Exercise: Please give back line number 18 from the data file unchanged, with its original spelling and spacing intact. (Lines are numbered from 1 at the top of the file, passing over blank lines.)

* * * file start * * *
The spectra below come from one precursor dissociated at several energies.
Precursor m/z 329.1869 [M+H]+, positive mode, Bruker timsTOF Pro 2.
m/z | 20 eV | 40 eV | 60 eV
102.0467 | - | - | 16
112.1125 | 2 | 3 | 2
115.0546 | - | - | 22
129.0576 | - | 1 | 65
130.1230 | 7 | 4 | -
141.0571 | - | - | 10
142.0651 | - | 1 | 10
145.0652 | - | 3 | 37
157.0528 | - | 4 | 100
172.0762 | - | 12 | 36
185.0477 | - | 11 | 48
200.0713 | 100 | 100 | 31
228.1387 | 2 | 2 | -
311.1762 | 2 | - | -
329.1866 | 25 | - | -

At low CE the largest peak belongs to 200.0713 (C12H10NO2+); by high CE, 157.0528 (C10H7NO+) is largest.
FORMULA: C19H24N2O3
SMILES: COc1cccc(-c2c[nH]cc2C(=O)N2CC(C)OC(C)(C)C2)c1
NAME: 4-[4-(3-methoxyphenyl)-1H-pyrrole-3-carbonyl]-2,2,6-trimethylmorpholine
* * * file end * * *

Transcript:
329.1866 | 25 | - | -